The cause of this error was neither the app-pool nor the 'service on server' not being started, but the service account used in the production farm not being available in the staging farm. Look through the user accounts listed in the ECMPermission table in the MMS database, and correct the "wrong" accounts. Note that updating the MMS database directly might not be supported.

Note that after the term store migration, the MMS content type HUB URL configuration will also have been overwritten. You may not notice for some time, but the content type HUB publishing and subscriber timer jobs will stop working. What you will notice, is that if you try to click republish on a content type in the HUB, you'll get an "No valid proxy can be found to do this operation" error. See How to change the Content Type Hub URL by Michal Pisarek for the steps to rectify this.

Set-SPMetadataServiceApplication -Identity "Managed Metadata Service" -HubURI "http://puzzlepart:8181/"

After resetting this MMS configuration, you should verify that the content type publishing works correctly by republishing and running the timer jobs. Use "Site Collection Administration > Content Type Publishing" as shown on page 2 in Chris Geier's article to verify that the correct HUB is set and that HUB content types are pushed to the subscribers.

Monday, April 16, 2012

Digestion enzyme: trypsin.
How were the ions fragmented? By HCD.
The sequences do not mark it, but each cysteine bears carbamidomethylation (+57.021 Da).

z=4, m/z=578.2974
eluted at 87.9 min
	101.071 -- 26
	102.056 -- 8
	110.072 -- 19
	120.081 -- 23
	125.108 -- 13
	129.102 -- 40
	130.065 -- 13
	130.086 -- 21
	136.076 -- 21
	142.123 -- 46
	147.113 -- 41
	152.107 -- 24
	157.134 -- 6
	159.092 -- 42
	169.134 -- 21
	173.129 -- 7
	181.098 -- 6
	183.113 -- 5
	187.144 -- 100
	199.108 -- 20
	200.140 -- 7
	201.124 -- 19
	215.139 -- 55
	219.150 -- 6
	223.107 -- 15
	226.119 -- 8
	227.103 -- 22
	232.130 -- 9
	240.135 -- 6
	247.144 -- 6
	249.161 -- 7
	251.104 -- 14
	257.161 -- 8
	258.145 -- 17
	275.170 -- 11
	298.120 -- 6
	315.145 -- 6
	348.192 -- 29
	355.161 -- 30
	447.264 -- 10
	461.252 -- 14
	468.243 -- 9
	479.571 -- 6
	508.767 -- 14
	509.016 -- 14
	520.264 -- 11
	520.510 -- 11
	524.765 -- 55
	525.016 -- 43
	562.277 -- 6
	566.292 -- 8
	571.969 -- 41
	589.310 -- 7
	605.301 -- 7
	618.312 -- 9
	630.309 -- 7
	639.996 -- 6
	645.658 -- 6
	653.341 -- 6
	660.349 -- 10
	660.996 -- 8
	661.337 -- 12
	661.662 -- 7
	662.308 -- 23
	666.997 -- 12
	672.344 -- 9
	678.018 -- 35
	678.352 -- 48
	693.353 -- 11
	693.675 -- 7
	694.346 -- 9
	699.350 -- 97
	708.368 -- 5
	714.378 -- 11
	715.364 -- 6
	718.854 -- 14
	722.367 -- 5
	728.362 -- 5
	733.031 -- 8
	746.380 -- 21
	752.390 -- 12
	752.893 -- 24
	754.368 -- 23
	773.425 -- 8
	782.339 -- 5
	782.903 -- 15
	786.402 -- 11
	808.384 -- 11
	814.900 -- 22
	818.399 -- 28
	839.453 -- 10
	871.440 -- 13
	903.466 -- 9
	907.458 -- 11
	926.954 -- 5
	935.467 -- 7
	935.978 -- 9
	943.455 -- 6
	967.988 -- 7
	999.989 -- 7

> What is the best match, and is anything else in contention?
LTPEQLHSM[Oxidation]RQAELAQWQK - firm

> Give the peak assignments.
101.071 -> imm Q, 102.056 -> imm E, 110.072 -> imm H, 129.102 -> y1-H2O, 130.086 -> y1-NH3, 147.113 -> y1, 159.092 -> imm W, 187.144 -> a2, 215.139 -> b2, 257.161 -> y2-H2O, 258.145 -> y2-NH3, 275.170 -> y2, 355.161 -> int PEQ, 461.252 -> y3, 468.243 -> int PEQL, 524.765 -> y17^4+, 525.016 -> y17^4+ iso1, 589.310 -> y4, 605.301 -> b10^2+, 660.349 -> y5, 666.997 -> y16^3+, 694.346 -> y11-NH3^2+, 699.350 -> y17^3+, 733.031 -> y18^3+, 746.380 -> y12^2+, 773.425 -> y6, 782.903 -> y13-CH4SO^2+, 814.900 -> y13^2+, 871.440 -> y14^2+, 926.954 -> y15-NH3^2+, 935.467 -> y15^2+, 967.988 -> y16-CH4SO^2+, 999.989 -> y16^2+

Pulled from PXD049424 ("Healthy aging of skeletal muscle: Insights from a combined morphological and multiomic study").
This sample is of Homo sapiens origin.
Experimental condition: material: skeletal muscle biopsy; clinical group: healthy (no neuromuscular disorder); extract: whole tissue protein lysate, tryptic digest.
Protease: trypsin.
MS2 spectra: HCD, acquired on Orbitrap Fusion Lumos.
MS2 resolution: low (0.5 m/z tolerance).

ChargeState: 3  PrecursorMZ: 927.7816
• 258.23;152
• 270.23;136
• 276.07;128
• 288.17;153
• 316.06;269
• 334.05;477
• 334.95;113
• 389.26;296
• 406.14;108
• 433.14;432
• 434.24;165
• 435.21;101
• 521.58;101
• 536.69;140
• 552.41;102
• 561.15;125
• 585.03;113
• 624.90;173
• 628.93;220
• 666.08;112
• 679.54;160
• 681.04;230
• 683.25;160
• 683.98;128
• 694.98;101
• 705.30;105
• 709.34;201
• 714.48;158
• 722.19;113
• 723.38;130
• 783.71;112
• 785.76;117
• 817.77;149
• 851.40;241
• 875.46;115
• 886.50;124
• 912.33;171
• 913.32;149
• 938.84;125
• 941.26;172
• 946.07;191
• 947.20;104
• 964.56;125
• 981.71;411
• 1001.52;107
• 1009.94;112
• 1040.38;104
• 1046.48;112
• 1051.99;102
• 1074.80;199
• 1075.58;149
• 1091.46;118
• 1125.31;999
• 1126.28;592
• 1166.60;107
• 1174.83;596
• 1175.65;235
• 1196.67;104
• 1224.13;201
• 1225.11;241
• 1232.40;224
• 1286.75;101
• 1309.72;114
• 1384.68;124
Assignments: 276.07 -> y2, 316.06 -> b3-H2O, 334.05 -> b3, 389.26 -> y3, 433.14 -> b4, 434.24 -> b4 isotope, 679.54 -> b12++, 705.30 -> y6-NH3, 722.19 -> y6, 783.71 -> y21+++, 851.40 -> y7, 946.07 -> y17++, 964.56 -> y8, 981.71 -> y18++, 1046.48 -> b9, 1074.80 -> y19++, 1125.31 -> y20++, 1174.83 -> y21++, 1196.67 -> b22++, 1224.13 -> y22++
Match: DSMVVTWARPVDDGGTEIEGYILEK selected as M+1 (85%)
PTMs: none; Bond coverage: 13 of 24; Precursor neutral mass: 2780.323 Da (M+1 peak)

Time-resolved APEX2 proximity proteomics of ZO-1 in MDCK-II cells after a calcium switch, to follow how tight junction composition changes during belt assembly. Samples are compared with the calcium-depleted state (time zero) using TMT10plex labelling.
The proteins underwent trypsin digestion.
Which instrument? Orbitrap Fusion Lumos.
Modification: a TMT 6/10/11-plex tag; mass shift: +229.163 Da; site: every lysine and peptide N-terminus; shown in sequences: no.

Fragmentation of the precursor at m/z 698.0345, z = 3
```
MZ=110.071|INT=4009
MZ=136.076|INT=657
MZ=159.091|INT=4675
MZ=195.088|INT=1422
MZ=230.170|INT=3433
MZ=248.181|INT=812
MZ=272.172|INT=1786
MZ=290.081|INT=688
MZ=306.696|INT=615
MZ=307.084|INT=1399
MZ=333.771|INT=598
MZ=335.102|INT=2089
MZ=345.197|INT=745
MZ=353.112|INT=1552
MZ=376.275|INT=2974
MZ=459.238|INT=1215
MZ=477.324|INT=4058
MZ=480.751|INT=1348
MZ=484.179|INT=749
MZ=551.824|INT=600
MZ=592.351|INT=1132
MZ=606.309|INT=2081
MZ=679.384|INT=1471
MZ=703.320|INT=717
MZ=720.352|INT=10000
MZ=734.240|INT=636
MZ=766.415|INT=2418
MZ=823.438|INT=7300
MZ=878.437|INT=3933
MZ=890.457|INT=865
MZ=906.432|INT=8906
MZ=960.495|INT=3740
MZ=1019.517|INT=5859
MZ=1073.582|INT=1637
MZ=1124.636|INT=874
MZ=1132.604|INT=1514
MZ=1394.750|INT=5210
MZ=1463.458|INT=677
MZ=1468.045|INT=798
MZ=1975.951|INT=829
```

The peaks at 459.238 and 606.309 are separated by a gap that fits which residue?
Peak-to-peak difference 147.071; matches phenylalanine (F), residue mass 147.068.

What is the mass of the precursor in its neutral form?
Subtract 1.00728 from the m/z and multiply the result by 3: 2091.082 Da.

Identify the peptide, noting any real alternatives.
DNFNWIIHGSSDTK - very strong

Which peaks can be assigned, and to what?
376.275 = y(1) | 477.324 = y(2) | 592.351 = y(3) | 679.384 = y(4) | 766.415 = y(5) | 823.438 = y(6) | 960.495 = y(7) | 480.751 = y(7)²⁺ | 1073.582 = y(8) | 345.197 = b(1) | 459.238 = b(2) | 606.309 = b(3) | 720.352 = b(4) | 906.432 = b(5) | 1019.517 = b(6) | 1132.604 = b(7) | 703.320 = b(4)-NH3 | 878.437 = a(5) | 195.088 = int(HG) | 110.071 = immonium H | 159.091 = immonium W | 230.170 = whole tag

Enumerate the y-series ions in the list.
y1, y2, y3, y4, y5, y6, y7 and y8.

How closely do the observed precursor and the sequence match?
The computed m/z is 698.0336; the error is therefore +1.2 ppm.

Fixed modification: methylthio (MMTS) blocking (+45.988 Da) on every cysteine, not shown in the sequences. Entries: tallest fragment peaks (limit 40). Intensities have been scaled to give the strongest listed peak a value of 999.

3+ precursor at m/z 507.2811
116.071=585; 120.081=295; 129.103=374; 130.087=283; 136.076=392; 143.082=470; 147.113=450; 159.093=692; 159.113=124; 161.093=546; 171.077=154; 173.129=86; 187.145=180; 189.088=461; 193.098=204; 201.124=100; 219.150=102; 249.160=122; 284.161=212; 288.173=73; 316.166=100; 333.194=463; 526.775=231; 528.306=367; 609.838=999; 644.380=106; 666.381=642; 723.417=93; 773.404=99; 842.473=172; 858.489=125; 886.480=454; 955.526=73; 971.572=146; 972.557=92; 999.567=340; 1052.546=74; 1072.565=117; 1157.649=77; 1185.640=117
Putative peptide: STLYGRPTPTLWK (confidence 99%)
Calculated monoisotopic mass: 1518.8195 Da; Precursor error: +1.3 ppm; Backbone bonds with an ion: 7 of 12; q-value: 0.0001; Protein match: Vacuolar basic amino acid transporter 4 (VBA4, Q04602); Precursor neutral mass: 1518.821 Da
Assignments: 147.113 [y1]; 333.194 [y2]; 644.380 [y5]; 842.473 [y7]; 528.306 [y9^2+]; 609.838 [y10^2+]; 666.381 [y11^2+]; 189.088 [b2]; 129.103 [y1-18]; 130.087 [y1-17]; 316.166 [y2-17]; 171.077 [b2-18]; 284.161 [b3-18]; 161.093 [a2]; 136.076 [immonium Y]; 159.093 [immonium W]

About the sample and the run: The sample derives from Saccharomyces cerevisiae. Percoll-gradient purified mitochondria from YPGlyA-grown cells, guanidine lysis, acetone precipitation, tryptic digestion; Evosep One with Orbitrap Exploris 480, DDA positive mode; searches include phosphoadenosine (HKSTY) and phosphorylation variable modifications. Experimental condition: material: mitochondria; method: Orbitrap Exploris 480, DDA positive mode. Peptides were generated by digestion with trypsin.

Getting Elevated Search Results in SharePoint 2010

I often use the SharePoint 2010 search CoreResultsWebPart in combination with scopes, content types and managed properties defined in the Search Service Application (SSA) for having dynamic search-driven content in pages. Sometimes the users might need to see some excerpt of content that they really do not have access to, and that you don't want to grant them access to either; e.g. to show a summary to anonymous visitors on your public web-site from selected content that is really stored in the extranet web-application in the SharePoint farm.

What is needed then is to execute the search query with elevated privileges using a custom core results web-part. As my colleague Mikael Svenson shows in Doing blended search results in SharePoint–Part 2: The Custom CoreResultsWebPart Way, it is quite easy to get at the search results code and use the SharedQueryManager object that actually runs the query. Create a web-part that inherits the ootb web-part and override the GetXPathNavigator method like this: